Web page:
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Like Stoneric on a basic front not voting really doesn't matter because Wisconsin[?] already has crazy voting tendencies and only has ten electoral votes compared to say, my Illinois' 22 votes. Since both our states contribute all our votes to the majority instead of dividing based on voting percentage, my vote is worth at least 2.2 Stoneric's.
I don't live in Wisconsin and I do plan on voting. You missed my humor attempt.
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Old 06-02-2015, 04:30 PM   #48 (permalink)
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Doesn't matter, substitute Stoneric for any Wisconsinite.

California has 55 electoral votes, so Rev is worth 2.5 me's.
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Old 06-02-2015, 04:37 PM   #49 (permalink)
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Doesn't matter, substitute Stoneric for any Wisconsinite.

California has 55 electoral votes, so Rev is worth 2.5 me's.
How do you figure? There's also many more votes cast in California than Indiana. I'd say the disproportionate votes are the smaller states senators. Vermont for example has one senator for every 300k people where as California it's close to one for every 20MILLION, meaning a Vermont senate vote is worth 60 California votes.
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Old 06-02-2015, 04:47 PM   #50 (permalink)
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I was talking about Federal elections, not Congressional ones. Smaller states rule the Senate, but the House of Reps and electoral college for Presidency are most influenced by the bigger states.

Now you could do what the GOP did for Bush's 2nd election and bank on accumulating enough smaller red state electoral votes to still pull a majority.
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Old 06-02-2015, 07:21 PM   #51 (permalink)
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If we could just cut psychotic spending I wouldn't give a damn of the top had tax cuts or whatever.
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Old 06-02-2015, 07:46 PM   #52 (permalink)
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The electoral college needs reform, but consider that a smaller jurisdiction may have fewer citizens per representative, but also do a disproportionate amount of say, farming. Just as an example.

If every representative represented the same number of voters, rural areas which provide important natural resource industries would likely loose money, which would be a loss for all citizens if those resources fueled the economy or fed the people.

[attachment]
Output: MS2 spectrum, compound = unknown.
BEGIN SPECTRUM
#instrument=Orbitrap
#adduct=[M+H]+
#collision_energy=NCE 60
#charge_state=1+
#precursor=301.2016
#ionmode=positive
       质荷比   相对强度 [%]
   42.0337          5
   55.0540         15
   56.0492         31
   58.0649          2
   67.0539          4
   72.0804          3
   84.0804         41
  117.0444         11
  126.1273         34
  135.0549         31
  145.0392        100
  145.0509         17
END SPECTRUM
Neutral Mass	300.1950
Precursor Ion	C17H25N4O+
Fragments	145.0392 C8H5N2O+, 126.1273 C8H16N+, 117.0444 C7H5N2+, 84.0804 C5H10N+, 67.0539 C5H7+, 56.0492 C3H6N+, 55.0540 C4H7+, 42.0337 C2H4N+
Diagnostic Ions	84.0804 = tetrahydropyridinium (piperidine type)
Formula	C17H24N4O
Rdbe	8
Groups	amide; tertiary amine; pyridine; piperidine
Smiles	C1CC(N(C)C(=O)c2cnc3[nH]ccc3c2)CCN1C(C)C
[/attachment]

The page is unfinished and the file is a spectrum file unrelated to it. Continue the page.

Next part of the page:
This may be more pertinent in a country like Canada, but its a thought to consider, the USA is not so different.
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Old 06-03-2015, 04:14 PM   #53 (permalink)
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Every elector does represent the same number of people. What Komp is saying is that because each state has a block of votes, based on population, but within each state, it's a winner take all situation.

So, if CAs vote is, say, 49% to 51%, then the 51% gets ALL 55 electoral votes, which is why a person can win an election, without actually having the most votes.

The whole electoral college business has totally outlived it's usefulness. Especially in these days of the computers and the internet.

One person should equal one vote.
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Old 06-03-2015, 04:37 PM   #54 (permalink)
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Democracy in the information age is really terrifying to me to be honest. There probably already have been cases of elections being swayed by faulty or malicious software, and there will continue to be more and more until we have a completely standardized, monitored and highly regulated system to tally computerized votes. In the mean time elections WILL be stolen.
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Old 06-03-2015, 05:49 PM   #55 (permalink)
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Every elector does represent the same number of people. What Komp is saying is that because each state has a block of votes, based on population, but within each state, it's a winner take all situation.

So, if CAs vote is, say, 49% to 51%, then the 51% gets ALL 55 electoral votes, which is why a person can win an election, without actually having the most votes.

The whole electoral college business has totally outlived it's usefulness. Especially in these days of the computers and the internet.

One person should equal one vote.
So the electoral college is first past the post within each state, on top of its other problems? I already denounced first past the post (which is what you describe with 49 vs. 51) system. ...your right, what I said doesn't apply... I still think its interesting to consider.


...Perhaps I'm missing something... If each electoral district represents an equal amount of people, and a state with a total of ten electoral votes gets 6/10 democrats and all ten then go democrat, each democrats vote becomes valued at 1.667 votes (this is likely where my misunderstanding is, if I'm wrong). If a state has twenty electoral votes and 12 of them go republican, then each republicans vote is still worth 1.667 votes. Is it not? (With the same situation applying equally to every individuals vote within each district/riding). Meaning the only flaw is first past the post, or winner takes all elections, not disproportionate value of votes based on state.